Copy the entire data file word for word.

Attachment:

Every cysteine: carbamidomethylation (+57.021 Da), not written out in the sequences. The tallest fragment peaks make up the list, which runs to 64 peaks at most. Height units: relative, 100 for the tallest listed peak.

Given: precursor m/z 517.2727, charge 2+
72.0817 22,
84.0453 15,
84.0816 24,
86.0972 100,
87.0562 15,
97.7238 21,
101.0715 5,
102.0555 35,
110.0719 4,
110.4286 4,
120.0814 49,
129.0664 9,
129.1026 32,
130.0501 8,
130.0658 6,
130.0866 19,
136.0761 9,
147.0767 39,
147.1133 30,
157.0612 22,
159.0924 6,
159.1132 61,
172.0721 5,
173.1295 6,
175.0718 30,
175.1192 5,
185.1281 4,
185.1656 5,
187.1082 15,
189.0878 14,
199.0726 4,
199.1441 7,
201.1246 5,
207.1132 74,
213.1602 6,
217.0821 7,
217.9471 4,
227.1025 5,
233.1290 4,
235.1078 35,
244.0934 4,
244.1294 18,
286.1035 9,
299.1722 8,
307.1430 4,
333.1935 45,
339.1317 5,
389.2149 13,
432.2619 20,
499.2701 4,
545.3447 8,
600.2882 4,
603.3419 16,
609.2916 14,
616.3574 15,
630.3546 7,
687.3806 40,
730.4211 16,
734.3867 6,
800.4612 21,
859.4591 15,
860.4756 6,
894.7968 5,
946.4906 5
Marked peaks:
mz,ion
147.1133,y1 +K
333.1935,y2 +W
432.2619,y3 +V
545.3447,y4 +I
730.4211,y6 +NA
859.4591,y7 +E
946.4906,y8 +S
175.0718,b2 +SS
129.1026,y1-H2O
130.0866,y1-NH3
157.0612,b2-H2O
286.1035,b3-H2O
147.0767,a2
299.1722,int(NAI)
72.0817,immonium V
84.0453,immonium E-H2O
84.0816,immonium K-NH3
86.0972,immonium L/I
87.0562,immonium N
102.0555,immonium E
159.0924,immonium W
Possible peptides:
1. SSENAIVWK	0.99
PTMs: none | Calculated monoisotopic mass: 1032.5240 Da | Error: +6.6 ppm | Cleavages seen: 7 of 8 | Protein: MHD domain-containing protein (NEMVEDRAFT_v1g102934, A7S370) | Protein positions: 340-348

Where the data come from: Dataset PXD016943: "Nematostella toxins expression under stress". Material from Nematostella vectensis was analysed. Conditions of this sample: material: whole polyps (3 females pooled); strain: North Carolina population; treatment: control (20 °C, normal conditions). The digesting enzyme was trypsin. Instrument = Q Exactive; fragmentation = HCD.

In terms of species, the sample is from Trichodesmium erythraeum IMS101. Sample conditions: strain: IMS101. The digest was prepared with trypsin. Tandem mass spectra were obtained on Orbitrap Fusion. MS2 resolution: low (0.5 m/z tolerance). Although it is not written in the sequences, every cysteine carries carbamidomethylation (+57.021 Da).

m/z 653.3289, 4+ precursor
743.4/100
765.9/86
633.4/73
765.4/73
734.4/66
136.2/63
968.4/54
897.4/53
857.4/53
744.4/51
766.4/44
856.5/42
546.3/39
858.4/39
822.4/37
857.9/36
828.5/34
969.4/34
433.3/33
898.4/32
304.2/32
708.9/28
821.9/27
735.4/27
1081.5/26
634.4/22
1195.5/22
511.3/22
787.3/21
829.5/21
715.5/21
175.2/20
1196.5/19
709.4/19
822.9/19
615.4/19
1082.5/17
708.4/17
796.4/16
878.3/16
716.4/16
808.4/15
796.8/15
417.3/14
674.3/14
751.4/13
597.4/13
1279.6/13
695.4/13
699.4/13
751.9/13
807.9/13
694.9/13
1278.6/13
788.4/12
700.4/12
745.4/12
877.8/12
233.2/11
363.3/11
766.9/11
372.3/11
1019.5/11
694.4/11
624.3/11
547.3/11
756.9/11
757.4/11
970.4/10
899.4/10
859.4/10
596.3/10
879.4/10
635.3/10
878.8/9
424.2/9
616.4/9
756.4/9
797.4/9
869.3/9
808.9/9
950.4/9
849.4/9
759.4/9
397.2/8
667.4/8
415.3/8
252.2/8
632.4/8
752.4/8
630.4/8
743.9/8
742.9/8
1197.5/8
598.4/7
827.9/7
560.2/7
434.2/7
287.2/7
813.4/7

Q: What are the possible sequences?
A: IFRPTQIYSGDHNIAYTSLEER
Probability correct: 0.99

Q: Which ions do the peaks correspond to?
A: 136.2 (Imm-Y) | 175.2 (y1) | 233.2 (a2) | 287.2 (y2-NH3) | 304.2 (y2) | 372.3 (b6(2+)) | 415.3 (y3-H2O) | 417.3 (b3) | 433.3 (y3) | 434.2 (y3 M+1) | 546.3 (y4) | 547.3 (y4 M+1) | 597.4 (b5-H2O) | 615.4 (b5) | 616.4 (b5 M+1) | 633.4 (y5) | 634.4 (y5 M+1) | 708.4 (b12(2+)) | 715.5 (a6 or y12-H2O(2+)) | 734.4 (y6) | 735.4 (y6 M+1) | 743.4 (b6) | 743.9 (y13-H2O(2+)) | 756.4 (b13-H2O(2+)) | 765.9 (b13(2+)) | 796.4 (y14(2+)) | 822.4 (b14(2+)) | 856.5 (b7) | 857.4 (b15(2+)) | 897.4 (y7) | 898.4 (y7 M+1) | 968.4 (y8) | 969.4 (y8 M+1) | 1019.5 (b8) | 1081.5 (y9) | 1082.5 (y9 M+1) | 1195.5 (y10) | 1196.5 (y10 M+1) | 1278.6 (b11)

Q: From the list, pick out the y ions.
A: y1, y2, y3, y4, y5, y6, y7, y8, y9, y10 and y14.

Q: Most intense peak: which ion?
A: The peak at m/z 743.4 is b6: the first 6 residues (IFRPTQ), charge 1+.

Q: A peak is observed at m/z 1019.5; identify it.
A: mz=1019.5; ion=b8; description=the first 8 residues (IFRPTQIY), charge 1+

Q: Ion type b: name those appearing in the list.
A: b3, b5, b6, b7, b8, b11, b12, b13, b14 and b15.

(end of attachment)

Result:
Every cysteine: carbamidomethylation (+57.021 Da), not written out in the sequences. The tallest fragment peaks make up the list, which runs to 64 peaks at most. Height units: relative, 100 for the tallest listed peak.

Given: precursor m/z 517.2727, charge 2+
72.0817 22,
84.0453 15,
84.0816 24,
86.0972 100,
87.0562 15,
97.7238 21,
101.0715 5,
102.0555 35,
110.0719 4,
110.4286 4,
120.0814 49,
129.0664 9,
129.1026 32,
130.0501 8,
130.0658 6,
130.0866 19,
136.0761 9,
147.0767 39,
147.1133 30,
157.0612 22,
159.0924 6,
159.1132 61,
172.0721 5,
173.1295 6,
175.0718 30,
175.1192 5,
185.1281 4,
185.1656 5,
187.1082 15,
189.0878 14,
199.0726 4,
199.1441 7,
201.1246 5,
207.1132 74,
213.1602 6,
217.0821 7,
217.9471 4,
227.1025 5,
233.1290 4,
235.1078 35,
244.0934 4,
244.1294 18,
286.1035 9,
299.1722 8,
307.1430 4,
333.1935 45,
339.1317 5,
389.2149 13,
432.2619 20,
499.2701 4,
545.3447 8,
600.2882 4,
603.3419 16,
609.2916 14,
616.3574 15,
630.3546 7,
687.3806 40,
730.4211 16,
734.3867 6,
800.4612 21,
859.4591 15,
860.4756 6,
894.7968 5,
946.4906 5
Marked peaks:
mz,ion
147.1133,y1 +K
333.1935,y2 +W
432.2619,y3 +V
545.3447,y4 +I
730.4211,y6 +NA
859.4591,y7 +E
946.4906,y8 +S
175.0718,b2 +SS
129.1026,y1-H2O
130.0866,y1-NH3
157.0612,b2-H2O
286.1035,b3-H2O
147.0767,a2
299.1722,int(NAI)
72.0817,immonium V
84.0453,immonium E-H2O
84.0816,immonium K-NH3
86.0972,immonium L/I
87.0562,immonium N
102.0555,immonium E
159.0924,immonium W
Possible peptides:
1. SSENAIVWK	0.99
PTMs: none | Calculated monoisotopic mass: 1032.5240 Da | Error: +6.6 ppm | Cleavages seen: 7 of 8 | Protein: MHD domain-containing protein (NEMVEDRAFT_v1g102934, A7S370) | Protein positions: 340-348

Where the data come from: Dataset PXD016943: "Nematostella toxins expression under stress". Material from Nematostella vectensis was analysed. Conditions of this sample: material: whole polyps (3 females pooled); strain: North Carolina population; treatment: control (20 °C, normal conditions). The digesting enzyme was trypsin. Instrument = Q Exactive; fragmentation = HCD.

In terms of species, the sample is from Trichodesmium erythraeum IMS101. Sample conditions: strain: IMS101. The digest was prepared with trypsin. Tandem mass spectra were obtained on Orbitrap Fusion. MS2 resolution: low (0.5 m/z tolerance). Although it is not written in the sequences, every cysteine carries carbamidomethylation (+57.021 Da).

m/z 653.3289, 4+ precursor
743.4/100
765.9/86
633.4/73
765.4/73
734.4/66
136.2/63
968.4/54
897.4/53
857.4/53
744.4/51
766.4/44
856.5/42
546.3/39
858.4/39
822.4/37
857.9/36
828.5/34
969.4/34
433.3/33
898.4/32
304.2/32
708.9/28
821.9/27
735.4/27
1081.5/26
634.4/22
1195.5/22
511.3/22
787.3/21
829.5/21
715.5/21
175.2/20
1196.5/19
709.4/19
822.9/19
615.4/19
1082.5/17
708.4/17
796.4/16
878.3/16
716.4/16
808.4/15
796.8/15
417.3/14
674.3/14
751.4/13
597.4/13
1279.6/13
695.4/13
699.4/13
751.9/13
807.9/13
694.9/13
1278.6/13
788.4/12
700.4/12
745.4/12
877.8/12
233.2/11
363.3/11
766.9/11
372.3/11
1019.5/11
694.4/11
624.3/11
547.3/11
756.9/11
757.4/11
970.4/10
899.4/10
859.4/10
596.3/10
879.4/10
635.3/10
878.8/9
424.2/9
616.4/9
756.4/9
797.4/9
869.3/9
808.9/9
950.4/9
849.4/9
759.4/9
397.2/8
667.4/8
415.3/8
252.2/8
632.4/8
752.4/8
630.4/8
743.9/8
742.9/8
1197.5/8
598.4/7
827.9/7
560.2/7
434.2/7
287.2/7
813.4/7

Q: What are the possible sequences?
A: IFRPTQIYSGDHNIAYTSLEER
Probability correct: 0.99

Q: Which ions do the peaks correspond to?
A: 136.2 (Imm-Y) | 175.2 (y1) | 233.2 (a2) | 287.2 (y2-NH3) | 304.2 (y2) | 372.3 (b6(2+)) | 415.3 (y3-H2O) | 417.3 (b3) | 433.3 (y3) | 434.2 (y3 M+1) | 546.3 (y4) | 547.3 (y4 M+1) | 597.4 (b5-H2O) | 615.4 (b5) | 616.4 (b5 M+1) | 633.4 (y5) | 634.4 (y5 M+1) | 708.4 (b12(2+)) | 715.5 (a6 or y12-H2O(2+)) | 734.4 (y6) | 735.4 (y6 M+1) | 743.4 (b6) | 743.9 (y13-H2O(2+)) | 756.4 (b13-H2O(2+)) | 765.9 (b13(2+)) | 796.4 (y14(2+)) | 822.4 (b14(2+)) | 856.5 (b7) | 857.4 (b15(2+)) | 897.4 (y7) | 898.4 (y7 M+1) | 968.4 (y8) | 969.4 (y8 M+1) | 1019.5 (b8) | 1081.5 (y9) | 1082.5 (y9 M+1) | 1195.5 (y10) | 1196.5 (y10 M+1) | 1278.6 (b11)

Q: From the list, pick out the y ions.
A: y1, y2, y3, y4, y5, y6, y7, y8, y9, y10 and y14.

Q: Most intense peak: which ion?
A: The peak at m/z 743.4 is b6: the first 6 residues (IFRPTQ), charge 1+.

Q: A peak is observed at m/z 1019.5; identify it.
A: mz=1019.5; ion=b8; description=the first 8 residues (IFRPTQIY), charge 1+

Q: Ion type b: name those appearing in the list.
A: b3, b5, b6, b7, b8, b11, b12, b13, b14 and b15.